A DM’s Guide to Optimization

Posted: September 4, 2014 in DM advice, Gaming, Pathfinder, Player options, RPG
Tags: , , , ,

DM1

I’ll get this bit out of the way first – if you’re here looking for the ‘best’ build of your favourite character class, or you’re looking for a way to ‘beat the game’, you’re in the wrong place.  Instead, I thought I’d take some time to look at the topic from the perspective of the little guy in the red robes.

If you spend any time on the forums of your favourite RPG, you’re sure to find cries for help from DM’s that just can’t handle that one guy.  We all know who they are.  The one playing the tank capable of dealing a million damage… on their first attack, of five.  The one who, at level one, makes a DC30 skill check… while rolling a 10.  The one who dominates the table, not by force of personality, but by the simple fact that no-one else at the table seems to matter.

Yes, okay, you’re the DM, the one with the ultimate cosmic power, but you obviously can’t just smite their butt down into the lower levels of hell.  Yes, it could appear to be a little unfair, but that’s not the point; the odds are they’d walk up to the nearest archdevil and depose him.  It would only encourage them.

So what can you do?  The advice on those forums varies widely.  Some people argue that the printed modules are created with an optimized party in mind, and that the problem doesn’t exist (it does).  Others will suggest doubling the creature count, to make the campaign more challenging (it also gives them more experience, good luck with that).  You’ll also sometimes see ‘advice’ offered, suggesting that you should just nerf the character by banning certain abilities or feats (a great way to make friends).

Personally, I suggest that you first need to identify the problem.  It’s not always obvious, especially to a novice DM.  Look out for the tank guy carrying 2 sets of armour, so that they can sleep in the lighter set.  This sort of character will inevitably be carrying 16 different weapons, and will always happen to be wielding the correct one before the combat starts.  You should listen for clues amongst the rest of the group, as resentment towards a player who is dominating the table will start appearing quickly, beginning with minor jabs at the way they play, and can swiftly escalate.  Especially be on guard for the guy who wants to bend the rules when creating a character, as this usually indicates that they feel they can get a statistical advantage if you just let them do whatever it is they are asking for (don’t be afraid to say no!).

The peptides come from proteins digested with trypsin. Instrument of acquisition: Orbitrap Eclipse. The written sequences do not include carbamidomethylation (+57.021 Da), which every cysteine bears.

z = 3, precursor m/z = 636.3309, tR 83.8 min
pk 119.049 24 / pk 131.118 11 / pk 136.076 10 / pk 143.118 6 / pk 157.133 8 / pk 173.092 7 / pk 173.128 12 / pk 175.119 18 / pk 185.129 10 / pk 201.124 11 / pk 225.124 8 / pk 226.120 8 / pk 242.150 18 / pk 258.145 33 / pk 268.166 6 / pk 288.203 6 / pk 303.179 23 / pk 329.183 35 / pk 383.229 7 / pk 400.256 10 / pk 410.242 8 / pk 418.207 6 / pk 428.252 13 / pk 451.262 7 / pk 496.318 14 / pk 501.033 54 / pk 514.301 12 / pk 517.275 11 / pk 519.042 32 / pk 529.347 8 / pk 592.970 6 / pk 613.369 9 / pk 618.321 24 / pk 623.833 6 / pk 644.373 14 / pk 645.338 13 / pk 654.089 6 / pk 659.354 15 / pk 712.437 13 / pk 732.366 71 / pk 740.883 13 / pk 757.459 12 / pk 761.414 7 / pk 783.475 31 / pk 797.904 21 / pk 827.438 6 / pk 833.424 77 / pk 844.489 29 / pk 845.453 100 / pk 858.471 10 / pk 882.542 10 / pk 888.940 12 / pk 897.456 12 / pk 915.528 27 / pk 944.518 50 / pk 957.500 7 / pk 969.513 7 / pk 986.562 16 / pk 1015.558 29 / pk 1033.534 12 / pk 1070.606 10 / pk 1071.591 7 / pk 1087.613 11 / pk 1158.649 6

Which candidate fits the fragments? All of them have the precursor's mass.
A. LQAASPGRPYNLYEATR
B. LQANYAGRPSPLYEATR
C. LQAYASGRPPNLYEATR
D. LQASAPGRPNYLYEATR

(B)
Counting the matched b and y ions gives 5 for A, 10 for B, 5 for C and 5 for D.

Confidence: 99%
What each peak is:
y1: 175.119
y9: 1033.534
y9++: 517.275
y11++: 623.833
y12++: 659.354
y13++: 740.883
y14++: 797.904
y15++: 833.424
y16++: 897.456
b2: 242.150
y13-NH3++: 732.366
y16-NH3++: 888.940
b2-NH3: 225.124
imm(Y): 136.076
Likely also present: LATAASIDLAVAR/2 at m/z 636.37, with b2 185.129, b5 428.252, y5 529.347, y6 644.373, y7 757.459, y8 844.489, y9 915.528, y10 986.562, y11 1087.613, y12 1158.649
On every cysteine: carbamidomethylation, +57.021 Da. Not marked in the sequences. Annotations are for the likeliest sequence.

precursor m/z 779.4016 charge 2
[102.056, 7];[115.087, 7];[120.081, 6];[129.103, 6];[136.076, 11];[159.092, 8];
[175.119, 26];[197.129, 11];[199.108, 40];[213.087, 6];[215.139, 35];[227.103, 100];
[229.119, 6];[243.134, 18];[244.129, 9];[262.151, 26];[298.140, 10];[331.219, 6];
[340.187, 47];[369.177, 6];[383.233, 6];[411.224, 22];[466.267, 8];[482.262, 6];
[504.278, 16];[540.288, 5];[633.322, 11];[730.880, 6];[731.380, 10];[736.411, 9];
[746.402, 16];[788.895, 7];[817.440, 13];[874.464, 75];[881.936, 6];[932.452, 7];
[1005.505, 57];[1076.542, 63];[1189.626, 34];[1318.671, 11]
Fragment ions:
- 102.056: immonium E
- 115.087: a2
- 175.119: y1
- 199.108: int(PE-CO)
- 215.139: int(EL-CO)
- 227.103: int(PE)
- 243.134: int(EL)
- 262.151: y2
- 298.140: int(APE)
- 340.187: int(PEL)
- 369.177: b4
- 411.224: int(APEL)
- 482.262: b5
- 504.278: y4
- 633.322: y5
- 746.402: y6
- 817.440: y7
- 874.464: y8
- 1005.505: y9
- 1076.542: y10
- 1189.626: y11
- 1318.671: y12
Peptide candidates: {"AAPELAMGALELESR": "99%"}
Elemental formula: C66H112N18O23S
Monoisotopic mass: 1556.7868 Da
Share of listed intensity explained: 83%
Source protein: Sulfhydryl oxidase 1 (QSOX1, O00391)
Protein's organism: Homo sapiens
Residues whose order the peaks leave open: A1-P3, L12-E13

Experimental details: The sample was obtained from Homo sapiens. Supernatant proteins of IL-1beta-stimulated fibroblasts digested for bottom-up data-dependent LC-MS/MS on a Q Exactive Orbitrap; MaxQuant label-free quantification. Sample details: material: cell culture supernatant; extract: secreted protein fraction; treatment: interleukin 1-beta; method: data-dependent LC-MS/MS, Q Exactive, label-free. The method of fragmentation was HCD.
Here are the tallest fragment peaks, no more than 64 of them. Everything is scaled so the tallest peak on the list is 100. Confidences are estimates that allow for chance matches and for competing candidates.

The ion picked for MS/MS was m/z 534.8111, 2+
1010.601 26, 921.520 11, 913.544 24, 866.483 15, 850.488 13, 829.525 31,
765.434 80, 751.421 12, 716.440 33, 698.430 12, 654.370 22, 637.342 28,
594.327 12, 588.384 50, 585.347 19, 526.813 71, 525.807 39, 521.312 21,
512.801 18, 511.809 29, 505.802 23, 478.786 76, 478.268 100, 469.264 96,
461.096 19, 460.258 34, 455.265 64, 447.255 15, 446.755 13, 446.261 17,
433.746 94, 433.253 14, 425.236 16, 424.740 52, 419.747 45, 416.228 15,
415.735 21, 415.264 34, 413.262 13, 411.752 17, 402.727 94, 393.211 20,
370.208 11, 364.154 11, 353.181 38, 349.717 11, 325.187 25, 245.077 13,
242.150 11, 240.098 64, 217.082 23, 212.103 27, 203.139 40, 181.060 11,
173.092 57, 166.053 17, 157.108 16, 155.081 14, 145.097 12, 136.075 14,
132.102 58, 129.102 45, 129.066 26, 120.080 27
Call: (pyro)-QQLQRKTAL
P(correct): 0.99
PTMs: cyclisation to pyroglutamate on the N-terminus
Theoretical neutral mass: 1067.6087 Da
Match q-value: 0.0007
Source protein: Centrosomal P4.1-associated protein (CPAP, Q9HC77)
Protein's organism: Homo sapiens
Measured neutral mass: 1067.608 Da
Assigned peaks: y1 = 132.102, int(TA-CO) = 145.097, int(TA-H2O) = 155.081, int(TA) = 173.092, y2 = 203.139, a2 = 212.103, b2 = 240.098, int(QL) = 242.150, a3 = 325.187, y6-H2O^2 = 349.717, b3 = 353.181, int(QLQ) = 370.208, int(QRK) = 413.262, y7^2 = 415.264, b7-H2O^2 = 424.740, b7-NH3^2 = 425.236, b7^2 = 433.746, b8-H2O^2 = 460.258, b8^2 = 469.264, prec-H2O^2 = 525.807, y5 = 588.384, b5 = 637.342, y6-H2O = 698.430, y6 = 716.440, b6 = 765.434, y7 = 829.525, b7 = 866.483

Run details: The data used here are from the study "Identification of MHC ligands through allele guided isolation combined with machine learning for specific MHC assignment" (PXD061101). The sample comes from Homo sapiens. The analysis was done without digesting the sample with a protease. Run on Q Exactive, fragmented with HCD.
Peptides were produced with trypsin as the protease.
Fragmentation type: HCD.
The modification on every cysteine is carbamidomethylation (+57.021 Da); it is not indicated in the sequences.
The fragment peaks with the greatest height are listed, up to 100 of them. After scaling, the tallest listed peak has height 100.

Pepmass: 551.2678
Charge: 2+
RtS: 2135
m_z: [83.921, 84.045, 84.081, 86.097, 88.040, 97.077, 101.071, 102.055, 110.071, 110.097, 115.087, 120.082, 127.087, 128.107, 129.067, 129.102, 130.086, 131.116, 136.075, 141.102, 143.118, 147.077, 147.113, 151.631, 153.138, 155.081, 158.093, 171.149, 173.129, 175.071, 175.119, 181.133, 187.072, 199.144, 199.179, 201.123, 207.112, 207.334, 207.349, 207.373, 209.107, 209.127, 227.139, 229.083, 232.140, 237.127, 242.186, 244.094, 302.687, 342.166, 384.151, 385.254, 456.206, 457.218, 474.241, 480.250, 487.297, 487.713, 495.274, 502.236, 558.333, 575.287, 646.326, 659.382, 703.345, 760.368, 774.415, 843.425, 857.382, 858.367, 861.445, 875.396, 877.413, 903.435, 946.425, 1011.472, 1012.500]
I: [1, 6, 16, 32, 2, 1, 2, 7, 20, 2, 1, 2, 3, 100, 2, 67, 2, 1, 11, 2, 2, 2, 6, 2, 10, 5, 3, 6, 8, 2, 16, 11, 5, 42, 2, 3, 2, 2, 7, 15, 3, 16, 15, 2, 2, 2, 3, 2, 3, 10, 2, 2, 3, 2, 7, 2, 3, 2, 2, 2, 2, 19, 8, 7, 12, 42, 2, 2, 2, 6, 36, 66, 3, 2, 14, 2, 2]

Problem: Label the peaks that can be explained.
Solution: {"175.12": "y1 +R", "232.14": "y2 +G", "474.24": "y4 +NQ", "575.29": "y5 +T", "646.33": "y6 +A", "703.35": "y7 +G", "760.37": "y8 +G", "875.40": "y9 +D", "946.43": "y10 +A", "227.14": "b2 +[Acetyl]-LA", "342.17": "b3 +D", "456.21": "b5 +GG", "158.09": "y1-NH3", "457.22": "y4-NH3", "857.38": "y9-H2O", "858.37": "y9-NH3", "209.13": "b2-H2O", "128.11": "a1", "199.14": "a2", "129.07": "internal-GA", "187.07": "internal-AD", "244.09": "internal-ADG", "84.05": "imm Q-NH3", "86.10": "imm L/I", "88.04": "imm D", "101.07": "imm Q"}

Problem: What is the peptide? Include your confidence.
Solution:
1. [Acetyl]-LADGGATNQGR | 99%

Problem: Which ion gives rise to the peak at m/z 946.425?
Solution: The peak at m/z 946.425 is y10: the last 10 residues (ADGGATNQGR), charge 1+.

If you find that there is a problem player/character, the next step is to speak with the player involved.  They won’t always be aware of the problem they’re causing, and it does sometimes happen by accident too.  I made this mistake not too long ago, and realised only when I was leaving the group exactly what the problem with my character was.  Most players will respond well to this approach, and you can work together to rein the character back in.

If it’s an issue with the character itself, the odds are something needs to change.  I recently read a story about a player who created a magus for the first time, and due to a strong build they killing everything in one hit.  In this case, it was the player who had asked for advice, and rebuilds were offered by the community, which led to the character killing things less often, and instead the magus now concentrated on debuffing and wounding the targets, meaning that the rest of the party could get in there too.  Don’t be afraid to ask a player to swap out feats and abilities, but try to find a compromise, as you don’t want a player to have a weak character or one they won’t enjoy playing.  Magic items can sometimes cause problems too, and can be similarly easy to fix.  Again, speak to the player, and let them know how you feel.  The item can always be stolen/broken, and another non-problematic item found.

Sometimes the problem can simply be caused by having a veteran player in an otherwise inexperienced party.  The role of that person should be to teach, not to carry the rest of the group, so encourage them to play a ‘fun’ character instead, as this will allow you to soften the difficulty of everything else to help the newer players get into the game.

Of course, sometimes you also have that kind of player who just won’t understand, or even try to.  This sort of player can be destructive to the rest of your group, and ultimately can break a group apart.  Generally, these players want to ‘win’ at roleplay, something that is ephemeral at best, and that is more suited to a wargame than a RPG.  Do what you can to help the player understand why they are causing problems, but don’t be afraid to ask the player to leave.  This is your ultimate recourse, and isn’t an action that should be taken lightly, but nonetheless it is something that can vastly improve the gaming experience for the rest of your group.